Saturday, November 20, 2004
If you ever wondered what kind of crime would be too heinous even for the author of such "ultraviolent" nihilist films as Pulp Fiction and Killing Zoe—well, you can stop. Torture and mass murder are one thing, but don't even think about stealing one of his ideas.
Screenwriter/director/producer Roger Avary (left) has sued Microsoft for bad faith and breach of implied contract, among other things, claiming that the software titan stole his idea for a video game. The weird thing is that it’s not a Pulp Fiction-esqe shoot-’em-up. It’s a yoga video game, under which a "yoga master" leads student through a "virtual fitness studio."
The complaint (the link is on the right side of this blog about the case) is interesting as a textbook illustration of how disputes like this arise—and the overblown language Hollywood people use when they take meetings on "artistic" concepts. You can learn more about Avary than you’re likely to want to from his web site.
1272: Edward I (known as "Longshanks") succeeds his father Henry III as King of England. Edward (left) will create the Chancery and the Exchequer, and his reforms for the first time bring substantial commercial disputes into the royal courts. He also passes laws against the Jews, including prohibiting them from lending money.
1847: From commercial venture to modern town—trading post at Blacksnake Hills officially changes its name to St. Joseph, Missouri. The former fur trading post will become one of the most important commercial outfitter for the Western expansion.
1866: Judge Kenesaw Mountain Landis is born. As a judge, he presides over the Standard Oil antitrust litigation, and later becomes the first Commissioner of Baseball. He demands, and gets, a lifetime contract.
1967: President Johnson announces formation of the National Product Safety Commission.
A Florida homebuilder is creating a what seems to be a reign of terror through the Sunshine State—by suing customers for breach of contract.
"I'm afraid to talk to my neighbors. I'm afraid to walk my daughter to the bus stop. I'm afraid to talk to you right now," said one victim who was sued by Mercedes Homes, Inc., after she distributed flyers to neighbors complaining about poor home construction. A clause in the Mercedes contract prohibits owners from publicly disparaging the workmanship.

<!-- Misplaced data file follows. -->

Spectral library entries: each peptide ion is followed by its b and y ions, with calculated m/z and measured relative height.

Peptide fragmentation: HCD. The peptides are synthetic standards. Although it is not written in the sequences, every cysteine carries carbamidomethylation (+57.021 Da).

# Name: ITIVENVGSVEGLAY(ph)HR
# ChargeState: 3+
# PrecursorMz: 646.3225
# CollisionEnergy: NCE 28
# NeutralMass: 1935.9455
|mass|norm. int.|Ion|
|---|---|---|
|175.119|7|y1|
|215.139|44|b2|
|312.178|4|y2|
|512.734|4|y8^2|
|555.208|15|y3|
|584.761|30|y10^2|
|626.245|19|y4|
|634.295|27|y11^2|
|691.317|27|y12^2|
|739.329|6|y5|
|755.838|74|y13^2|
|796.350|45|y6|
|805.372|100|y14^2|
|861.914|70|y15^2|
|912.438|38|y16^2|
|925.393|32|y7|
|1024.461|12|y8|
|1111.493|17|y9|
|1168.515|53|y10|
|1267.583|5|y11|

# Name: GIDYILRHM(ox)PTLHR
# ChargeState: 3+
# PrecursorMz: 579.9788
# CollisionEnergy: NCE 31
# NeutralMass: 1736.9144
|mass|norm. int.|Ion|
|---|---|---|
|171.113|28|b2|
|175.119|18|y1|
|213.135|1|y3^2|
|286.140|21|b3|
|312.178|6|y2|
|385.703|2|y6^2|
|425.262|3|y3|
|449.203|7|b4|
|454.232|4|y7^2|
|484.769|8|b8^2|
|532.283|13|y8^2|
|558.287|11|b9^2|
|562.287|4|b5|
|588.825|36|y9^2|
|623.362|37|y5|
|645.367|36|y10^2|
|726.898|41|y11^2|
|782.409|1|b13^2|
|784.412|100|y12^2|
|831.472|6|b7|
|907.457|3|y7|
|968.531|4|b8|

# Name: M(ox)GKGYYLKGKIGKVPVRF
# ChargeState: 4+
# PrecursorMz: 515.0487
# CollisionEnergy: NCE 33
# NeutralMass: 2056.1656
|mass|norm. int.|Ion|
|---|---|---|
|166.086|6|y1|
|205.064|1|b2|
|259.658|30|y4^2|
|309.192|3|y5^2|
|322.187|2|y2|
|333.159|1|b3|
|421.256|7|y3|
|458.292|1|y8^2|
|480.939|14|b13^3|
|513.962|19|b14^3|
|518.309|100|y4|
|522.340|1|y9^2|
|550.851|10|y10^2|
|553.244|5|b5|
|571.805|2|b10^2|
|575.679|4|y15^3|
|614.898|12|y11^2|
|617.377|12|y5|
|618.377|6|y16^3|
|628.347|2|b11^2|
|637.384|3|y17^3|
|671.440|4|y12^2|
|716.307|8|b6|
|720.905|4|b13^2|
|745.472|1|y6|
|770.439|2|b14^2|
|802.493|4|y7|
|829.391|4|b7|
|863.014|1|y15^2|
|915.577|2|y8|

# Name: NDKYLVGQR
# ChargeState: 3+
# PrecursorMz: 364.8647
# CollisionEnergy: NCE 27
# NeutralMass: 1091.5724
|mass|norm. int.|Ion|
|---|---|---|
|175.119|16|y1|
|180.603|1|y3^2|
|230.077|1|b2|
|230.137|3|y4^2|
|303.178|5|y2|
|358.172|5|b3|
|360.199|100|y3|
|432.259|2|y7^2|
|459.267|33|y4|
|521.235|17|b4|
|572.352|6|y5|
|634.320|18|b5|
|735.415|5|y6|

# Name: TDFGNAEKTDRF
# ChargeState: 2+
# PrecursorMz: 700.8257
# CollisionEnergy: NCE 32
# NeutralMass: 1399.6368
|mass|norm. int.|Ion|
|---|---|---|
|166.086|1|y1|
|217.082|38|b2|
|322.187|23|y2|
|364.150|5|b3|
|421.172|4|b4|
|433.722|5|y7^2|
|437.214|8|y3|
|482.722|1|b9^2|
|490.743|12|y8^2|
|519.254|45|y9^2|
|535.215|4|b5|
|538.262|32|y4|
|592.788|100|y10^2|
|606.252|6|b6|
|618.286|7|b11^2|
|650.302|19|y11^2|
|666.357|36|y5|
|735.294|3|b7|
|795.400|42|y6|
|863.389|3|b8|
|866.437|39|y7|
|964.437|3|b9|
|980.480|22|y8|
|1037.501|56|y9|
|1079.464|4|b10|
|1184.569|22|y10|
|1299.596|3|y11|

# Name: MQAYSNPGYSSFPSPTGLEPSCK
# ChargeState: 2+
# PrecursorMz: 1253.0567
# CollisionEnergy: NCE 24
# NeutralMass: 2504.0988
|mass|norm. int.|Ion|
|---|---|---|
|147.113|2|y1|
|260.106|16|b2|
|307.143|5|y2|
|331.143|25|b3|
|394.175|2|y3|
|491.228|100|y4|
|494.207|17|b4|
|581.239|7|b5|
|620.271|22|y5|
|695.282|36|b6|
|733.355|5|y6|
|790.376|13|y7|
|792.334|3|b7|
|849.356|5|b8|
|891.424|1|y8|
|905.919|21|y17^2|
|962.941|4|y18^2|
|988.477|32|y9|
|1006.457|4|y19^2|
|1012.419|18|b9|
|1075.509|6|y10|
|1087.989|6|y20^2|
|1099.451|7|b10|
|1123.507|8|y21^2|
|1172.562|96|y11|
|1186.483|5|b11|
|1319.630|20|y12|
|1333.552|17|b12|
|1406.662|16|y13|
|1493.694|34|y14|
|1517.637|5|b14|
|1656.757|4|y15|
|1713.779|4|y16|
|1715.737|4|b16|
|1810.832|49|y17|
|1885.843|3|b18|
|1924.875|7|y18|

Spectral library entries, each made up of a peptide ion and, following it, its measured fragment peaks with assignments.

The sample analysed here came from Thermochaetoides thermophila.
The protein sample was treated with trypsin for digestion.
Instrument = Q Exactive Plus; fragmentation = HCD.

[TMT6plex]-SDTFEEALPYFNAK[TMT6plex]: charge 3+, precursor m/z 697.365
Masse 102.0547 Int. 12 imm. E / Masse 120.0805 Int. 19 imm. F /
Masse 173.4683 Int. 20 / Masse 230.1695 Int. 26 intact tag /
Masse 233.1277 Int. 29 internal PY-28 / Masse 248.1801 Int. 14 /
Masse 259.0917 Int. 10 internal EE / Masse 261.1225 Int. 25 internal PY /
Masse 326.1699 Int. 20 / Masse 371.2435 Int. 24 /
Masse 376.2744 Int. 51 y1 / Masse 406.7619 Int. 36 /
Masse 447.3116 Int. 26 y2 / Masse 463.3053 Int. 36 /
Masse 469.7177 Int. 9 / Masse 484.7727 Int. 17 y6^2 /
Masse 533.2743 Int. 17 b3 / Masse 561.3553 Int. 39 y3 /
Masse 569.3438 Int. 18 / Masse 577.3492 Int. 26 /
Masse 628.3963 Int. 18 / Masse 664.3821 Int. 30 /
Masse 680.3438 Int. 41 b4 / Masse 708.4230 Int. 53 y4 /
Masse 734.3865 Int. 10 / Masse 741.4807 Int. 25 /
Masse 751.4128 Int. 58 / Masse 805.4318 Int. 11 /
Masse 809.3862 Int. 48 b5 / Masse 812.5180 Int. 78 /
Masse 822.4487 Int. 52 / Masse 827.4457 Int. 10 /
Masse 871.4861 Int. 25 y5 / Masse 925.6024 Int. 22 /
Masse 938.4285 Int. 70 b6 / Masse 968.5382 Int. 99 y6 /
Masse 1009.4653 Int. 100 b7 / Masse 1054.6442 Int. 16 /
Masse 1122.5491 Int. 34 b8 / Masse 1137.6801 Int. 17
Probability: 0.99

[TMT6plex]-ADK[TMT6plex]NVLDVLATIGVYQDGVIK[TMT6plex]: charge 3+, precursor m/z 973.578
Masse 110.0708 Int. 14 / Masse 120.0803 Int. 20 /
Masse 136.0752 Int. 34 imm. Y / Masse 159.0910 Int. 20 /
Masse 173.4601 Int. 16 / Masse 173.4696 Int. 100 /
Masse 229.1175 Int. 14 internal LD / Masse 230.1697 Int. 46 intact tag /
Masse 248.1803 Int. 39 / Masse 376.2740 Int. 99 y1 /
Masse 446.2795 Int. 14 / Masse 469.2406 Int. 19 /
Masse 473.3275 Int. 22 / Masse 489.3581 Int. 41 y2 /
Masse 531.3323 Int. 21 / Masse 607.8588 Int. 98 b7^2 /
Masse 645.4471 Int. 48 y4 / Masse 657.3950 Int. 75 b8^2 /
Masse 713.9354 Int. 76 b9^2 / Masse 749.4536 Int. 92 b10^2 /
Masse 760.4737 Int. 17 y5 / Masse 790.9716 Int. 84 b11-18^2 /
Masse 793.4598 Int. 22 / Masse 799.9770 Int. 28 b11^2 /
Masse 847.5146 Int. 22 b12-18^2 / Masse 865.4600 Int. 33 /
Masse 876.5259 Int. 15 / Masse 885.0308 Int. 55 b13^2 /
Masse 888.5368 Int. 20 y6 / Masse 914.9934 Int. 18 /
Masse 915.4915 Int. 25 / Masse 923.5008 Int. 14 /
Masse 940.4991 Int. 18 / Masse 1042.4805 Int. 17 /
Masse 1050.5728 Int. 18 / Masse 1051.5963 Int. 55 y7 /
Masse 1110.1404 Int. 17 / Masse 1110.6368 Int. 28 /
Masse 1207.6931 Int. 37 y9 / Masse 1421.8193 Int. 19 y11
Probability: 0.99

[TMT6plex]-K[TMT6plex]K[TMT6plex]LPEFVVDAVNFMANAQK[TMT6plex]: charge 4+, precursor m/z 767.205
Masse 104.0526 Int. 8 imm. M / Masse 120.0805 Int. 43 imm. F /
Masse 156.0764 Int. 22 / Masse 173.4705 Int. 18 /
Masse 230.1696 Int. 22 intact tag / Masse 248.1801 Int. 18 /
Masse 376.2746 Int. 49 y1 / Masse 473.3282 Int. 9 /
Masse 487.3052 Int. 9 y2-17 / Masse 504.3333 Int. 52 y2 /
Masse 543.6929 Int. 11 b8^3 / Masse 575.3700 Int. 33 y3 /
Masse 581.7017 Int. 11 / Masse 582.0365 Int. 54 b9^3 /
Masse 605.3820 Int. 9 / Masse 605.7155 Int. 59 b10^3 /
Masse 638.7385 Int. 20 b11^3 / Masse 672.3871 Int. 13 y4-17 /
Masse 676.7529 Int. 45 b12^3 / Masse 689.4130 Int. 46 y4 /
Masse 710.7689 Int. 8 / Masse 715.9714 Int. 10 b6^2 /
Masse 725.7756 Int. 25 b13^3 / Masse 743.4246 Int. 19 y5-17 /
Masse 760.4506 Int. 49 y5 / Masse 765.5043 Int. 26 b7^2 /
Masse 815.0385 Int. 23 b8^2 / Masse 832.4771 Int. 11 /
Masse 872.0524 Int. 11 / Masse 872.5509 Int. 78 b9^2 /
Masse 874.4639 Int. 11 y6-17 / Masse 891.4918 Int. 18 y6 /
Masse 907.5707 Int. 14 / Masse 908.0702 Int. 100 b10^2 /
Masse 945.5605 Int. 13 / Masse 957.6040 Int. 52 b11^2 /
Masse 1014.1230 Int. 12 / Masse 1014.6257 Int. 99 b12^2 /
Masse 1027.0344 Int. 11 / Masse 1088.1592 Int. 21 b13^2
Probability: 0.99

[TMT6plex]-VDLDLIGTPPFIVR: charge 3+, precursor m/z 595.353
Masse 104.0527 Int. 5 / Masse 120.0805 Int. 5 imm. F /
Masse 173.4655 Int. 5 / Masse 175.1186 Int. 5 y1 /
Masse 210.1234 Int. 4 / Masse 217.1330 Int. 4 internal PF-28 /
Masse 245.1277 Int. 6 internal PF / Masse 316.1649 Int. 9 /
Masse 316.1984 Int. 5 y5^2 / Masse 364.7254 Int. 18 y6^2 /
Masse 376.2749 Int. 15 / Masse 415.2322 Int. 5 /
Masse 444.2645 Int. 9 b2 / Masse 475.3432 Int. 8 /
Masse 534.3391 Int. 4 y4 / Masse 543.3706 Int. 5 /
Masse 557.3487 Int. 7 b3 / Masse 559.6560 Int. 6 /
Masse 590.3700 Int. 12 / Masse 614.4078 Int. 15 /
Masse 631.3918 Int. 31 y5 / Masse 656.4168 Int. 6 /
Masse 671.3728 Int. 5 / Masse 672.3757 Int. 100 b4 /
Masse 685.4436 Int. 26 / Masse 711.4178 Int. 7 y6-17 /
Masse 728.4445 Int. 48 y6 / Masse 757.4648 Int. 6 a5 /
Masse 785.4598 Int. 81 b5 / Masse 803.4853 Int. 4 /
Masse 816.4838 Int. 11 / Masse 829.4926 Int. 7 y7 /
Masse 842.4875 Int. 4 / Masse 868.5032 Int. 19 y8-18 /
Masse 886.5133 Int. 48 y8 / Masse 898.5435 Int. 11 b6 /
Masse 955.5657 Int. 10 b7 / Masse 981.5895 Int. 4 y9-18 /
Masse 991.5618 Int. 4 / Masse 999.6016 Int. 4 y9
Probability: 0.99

"I feel like I'm in a police state. I can't do anything. I have no avenues. I have nowhere to turn," one homeowner said. The last, at least, is an overstatement, since she was at the moment turning to a TV news reporter and meditating a class action lawsuit.
Singer Ricky Martin and his manager have settled their contract lawsuit. Martin originally sued Angelo Medina for $2.5 million, accusing Medina of pocketing unearned commissions
In his counterclaim, Medina—who orchestrated Martin’s climb to stardom—charged the pop idol with breach of contract and sought $63.5 million.
Friday, November 19, 2004
1493: Christopher Columbus makes his first landing on Puerto Rico. Columbus is best known as the namesake of of the first modern contracts professor, Christopher Columbus Langdell.
1944: President Roosevelt launches the 6th War Loan Drive to raise $14 billion for the war effort.
1985: Pennzoil wins the largest contract-related jury verdict in history, taking $10.5 billion from Texaco. The case will later settle for an amount that will make the plaintiff's counsel very rich and, later, the law school at the University of Texas very, very happy.
1951: Charles Falconer, later Baron Falconer of Thoroton, is born. He will become the first English Lord Chancellor to refuse to wear the wig and the robe. Some people just don’t get tradition.
The Canadian national anthem, of course, is Oh Canada. But the song that runs a close second up in the Great White North is the theme song to the popular Hockey Night in Canada. That theme has not been heard much lately, what with the National Hockey League shut down by a lockout. That’s left Canadians with "serious puck withdrawal," and looking as cheerful as George Soros the day after the U.S. election.
But a fight is brewing over the popular theme. Composer Dolores Claman and the related entities that control the song have sued the Canadian Broadcasting System for for $2.5 million, claiming breach of contract and copyright violation. The suit says that the CBC improperly used the song in broadcasts outside Canada, in violation of the contract.
The chance to see other cultures and interact with faculty and students who have different perspectives is one of the great things about a Fulbright grant. In the forthcoming issue of the AALS Contracts Newsletter, Scott Burnham (Montana) talks about his teaching experiences in Uruguay.
Click the link below for the full story.
Most contracts teachers know that the connection between the theories we propound and the things that lawyers do in the business world can be a little tenuous. In a new paper, Contracts, Contingency and Lawyers as Leaders: Moral Philosophy in Complex Business Transactions, Jeffrey Lipshaw (Senior V.P., Secretary, and General Counsel of Great Lakes Chemical Corp.) argues that pragmatic accounts of law do not line up with the realities of practice in sophisticated transaction, and he turns to philosophical models—particularly that of Kant—for a better account.
In her Contracts in Popular Culture column in the forthcoming issue of the AALS Contracts Newsletter, Rachel Arnow-Richman (Denver) takes a look at the clash of icons. Click on the link below for the full story.
Thursday, November 18, 2004
Tenors should sing it in the key of G . . . . Click on the link below for the lyrics.